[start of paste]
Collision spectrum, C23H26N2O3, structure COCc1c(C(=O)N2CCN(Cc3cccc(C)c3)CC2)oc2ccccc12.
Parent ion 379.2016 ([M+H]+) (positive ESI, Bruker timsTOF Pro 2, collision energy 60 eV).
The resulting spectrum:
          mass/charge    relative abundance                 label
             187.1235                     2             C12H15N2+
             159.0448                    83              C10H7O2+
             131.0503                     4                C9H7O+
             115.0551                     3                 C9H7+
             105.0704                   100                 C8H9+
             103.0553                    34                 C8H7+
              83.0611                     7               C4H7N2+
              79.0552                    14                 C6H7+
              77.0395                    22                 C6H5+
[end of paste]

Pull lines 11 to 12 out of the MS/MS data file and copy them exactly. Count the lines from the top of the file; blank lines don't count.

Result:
              83.0611                     7               C4H7N2+
              79.0552                    14                 C6H7+